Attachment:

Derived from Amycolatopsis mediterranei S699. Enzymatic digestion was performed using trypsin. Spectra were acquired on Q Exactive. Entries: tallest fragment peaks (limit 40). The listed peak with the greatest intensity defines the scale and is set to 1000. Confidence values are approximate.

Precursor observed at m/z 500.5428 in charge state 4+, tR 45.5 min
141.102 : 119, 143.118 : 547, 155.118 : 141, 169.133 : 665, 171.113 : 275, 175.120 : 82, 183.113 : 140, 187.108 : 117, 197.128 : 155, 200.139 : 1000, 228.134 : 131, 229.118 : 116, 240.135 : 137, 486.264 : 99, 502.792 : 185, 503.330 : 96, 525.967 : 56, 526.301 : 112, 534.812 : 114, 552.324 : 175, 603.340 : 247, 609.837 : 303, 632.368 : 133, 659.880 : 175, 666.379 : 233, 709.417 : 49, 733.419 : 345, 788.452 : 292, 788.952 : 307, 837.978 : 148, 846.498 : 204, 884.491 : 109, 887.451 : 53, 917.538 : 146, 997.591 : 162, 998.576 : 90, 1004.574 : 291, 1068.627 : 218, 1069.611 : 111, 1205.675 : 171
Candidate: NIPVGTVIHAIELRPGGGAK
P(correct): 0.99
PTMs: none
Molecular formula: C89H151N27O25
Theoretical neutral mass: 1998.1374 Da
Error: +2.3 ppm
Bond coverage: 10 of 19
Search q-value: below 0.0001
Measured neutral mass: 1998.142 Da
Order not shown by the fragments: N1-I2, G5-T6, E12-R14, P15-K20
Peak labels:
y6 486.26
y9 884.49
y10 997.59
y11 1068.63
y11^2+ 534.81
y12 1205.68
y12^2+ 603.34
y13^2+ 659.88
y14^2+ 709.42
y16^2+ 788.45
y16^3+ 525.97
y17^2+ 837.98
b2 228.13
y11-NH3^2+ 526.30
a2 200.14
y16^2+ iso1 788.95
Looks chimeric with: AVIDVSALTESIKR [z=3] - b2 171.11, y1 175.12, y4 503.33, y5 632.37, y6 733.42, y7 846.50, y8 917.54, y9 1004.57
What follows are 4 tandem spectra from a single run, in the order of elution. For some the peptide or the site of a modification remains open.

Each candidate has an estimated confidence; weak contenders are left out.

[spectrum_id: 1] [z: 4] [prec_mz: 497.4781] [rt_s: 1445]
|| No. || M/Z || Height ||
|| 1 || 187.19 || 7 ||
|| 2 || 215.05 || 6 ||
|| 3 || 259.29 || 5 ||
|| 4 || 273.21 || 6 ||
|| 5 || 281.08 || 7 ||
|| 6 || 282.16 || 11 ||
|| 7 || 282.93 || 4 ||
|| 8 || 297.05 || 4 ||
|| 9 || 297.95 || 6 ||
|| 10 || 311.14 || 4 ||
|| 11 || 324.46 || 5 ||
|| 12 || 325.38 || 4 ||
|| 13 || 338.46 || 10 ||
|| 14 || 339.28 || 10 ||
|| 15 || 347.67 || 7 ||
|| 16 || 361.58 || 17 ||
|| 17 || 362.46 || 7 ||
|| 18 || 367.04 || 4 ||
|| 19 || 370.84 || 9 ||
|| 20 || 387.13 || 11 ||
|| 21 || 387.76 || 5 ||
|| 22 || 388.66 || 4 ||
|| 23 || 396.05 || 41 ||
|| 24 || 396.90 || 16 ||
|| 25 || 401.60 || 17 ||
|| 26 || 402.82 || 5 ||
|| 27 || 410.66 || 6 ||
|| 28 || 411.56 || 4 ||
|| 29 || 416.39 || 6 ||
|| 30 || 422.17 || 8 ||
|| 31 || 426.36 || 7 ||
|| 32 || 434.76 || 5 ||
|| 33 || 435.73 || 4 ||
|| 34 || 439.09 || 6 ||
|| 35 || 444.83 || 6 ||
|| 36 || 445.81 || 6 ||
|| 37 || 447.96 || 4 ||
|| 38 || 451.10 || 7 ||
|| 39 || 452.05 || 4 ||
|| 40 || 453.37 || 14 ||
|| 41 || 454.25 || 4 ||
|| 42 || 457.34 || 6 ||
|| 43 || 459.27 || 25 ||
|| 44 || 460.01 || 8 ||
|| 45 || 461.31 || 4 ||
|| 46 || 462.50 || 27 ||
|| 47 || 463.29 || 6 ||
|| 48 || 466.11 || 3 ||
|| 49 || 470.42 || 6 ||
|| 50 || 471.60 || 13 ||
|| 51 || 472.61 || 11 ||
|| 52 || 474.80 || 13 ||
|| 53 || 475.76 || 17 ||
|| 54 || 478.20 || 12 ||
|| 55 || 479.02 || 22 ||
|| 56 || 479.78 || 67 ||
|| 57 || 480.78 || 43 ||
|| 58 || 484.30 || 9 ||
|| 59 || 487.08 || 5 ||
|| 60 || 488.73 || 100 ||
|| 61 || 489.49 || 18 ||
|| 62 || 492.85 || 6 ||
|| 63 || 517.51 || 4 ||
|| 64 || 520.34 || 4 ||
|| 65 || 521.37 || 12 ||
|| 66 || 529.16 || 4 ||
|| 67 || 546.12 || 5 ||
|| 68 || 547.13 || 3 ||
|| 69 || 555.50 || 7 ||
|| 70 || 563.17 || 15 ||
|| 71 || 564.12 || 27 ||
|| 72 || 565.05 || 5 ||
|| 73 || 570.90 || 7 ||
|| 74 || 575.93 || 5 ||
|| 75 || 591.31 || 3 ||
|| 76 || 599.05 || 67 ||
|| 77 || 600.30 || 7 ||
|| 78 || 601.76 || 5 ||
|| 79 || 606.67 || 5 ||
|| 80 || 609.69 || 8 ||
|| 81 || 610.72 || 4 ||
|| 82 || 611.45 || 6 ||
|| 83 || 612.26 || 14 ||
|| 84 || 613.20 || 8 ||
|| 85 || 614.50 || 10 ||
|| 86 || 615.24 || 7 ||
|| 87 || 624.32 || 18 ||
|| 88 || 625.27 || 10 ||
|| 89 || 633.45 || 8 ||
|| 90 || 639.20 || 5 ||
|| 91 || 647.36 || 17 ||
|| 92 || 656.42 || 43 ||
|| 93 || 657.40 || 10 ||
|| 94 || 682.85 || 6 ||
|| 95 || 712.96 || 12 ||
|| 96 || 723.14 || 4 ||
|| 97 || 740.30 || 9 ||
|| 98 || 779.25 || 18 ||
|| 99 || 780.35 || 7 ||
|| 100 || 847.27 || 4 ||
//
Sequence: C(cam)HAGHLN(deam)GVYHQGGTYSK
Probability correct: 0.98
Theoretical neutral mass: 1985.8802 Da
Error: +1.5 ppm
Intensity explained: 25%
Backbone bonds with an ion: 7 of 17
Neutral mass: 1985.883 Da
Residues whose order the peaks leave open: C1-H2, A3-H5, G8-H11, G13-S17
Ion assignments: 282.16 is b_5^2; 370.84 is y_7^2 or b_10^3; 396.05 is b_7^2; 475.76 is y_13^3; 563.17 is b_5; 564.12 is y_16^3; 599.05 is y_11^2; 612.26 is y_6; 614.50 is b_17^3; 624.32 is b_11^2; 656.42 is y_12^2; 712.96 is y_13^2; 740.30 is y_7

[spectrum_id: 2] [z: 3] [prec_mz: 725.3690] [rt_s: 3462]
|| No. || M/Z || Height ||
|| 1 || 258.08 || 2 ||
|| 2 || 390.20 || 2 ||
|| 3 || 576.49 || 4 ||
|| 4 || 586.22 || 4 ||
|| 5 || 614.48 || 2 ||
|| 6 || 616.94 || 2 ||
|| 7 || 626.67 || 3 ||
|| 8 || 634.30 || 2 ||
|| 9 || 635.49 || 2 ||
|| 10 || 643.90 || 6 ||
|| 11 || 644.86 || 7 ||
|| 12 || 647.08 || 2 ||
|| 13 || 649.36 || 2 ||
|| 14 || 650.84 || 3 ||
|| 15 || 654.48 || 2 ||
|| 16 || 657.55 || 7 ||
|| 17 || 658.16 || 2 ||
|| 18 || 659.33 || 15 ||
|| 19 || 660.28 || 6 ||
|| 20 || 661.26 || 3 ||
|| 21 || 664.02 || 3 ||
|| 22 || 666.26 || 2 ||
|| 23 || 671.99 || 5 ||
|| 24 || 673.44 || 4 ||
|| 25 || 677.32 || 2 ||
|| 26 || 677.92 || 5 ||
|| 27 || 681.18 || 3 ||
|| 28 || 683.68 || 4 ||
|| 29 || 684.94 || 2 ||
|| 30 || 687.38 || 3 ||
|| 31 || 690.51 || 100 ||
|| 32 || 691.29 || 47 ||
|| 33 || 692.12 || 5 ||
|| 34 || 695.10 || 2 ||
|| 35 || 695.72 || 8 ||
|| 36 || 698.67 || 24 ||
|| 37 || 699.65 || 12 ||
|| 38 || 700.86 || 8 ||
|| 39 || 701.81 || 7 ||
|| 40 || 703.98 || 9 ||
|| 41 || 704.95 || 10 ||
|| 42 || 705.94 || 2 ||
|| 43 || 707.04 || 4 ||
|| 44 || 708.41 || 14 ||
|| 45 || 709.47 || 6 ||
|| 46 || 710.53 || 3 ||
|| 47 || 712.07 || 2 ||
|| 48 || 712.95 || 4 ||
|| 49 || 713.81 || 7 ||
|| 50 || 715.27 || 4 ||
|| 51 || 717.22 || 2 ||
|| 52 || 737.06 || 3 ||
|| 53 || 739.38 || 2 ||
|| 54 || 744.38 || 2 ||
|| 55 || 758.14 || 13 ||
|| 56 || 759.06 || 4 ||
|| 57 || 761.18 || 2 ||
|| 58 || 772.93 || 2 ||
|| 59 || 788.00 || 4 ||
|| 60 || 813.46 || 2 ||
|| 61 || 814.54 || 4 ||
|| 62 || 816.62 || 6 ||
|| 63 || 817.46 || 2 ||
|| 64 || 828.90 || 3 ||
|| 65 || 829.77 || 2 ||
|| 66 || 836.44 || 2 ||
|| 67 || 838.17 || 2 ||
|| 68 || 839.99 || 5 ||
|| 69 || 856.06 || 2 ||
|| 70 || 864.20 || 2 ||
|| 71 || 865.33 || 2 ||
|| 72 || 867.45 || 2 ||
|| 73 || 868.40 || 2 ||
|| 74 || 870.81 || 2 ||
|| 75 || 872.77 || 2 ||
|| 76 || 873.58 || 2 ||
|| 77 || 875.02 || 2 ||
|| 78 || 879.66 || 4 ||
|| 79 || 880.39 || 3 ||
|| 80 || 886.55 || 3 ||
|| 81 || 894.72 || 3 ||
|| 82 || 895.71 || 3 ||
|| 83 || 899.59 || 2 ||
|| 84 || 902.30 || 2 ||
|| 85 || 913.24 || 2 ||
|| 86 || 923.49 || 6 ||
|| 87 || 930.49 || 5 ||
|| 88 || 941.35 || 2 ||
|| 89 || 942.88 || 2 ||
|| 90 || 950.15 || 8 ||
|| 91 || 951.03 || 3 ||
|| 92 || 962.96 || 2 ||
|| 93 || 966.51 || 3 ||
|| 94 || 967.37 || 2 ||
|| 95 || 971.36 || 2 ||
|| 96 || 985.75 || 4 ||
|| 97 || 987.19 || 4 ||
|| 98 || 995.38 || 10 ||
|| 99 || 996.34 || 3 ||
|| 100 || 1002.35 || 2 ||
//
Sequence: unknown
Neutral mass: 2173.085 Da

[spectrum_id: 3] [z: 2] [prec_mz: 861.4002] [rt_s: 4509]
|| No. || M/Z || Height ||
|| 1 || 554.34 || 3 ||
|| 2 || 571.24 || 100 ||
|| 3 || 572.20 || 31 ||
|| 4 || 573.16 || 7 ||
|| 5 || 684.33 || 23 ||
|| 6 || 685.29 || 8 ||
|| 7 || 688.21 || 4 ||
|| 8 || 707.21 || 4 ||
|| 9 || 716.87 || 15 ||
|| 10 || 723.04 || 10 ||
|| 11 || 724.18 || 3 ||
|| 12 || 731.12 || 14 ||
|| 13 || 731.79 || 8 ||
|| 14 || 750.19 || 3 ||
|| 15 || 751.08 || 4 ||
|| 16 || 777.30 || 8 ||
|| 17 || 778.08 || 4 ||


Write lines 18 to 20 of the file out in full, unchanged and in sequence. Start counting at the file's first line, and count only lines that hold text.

y11 1068.63
y11^2+ 534.81
y12 1205.68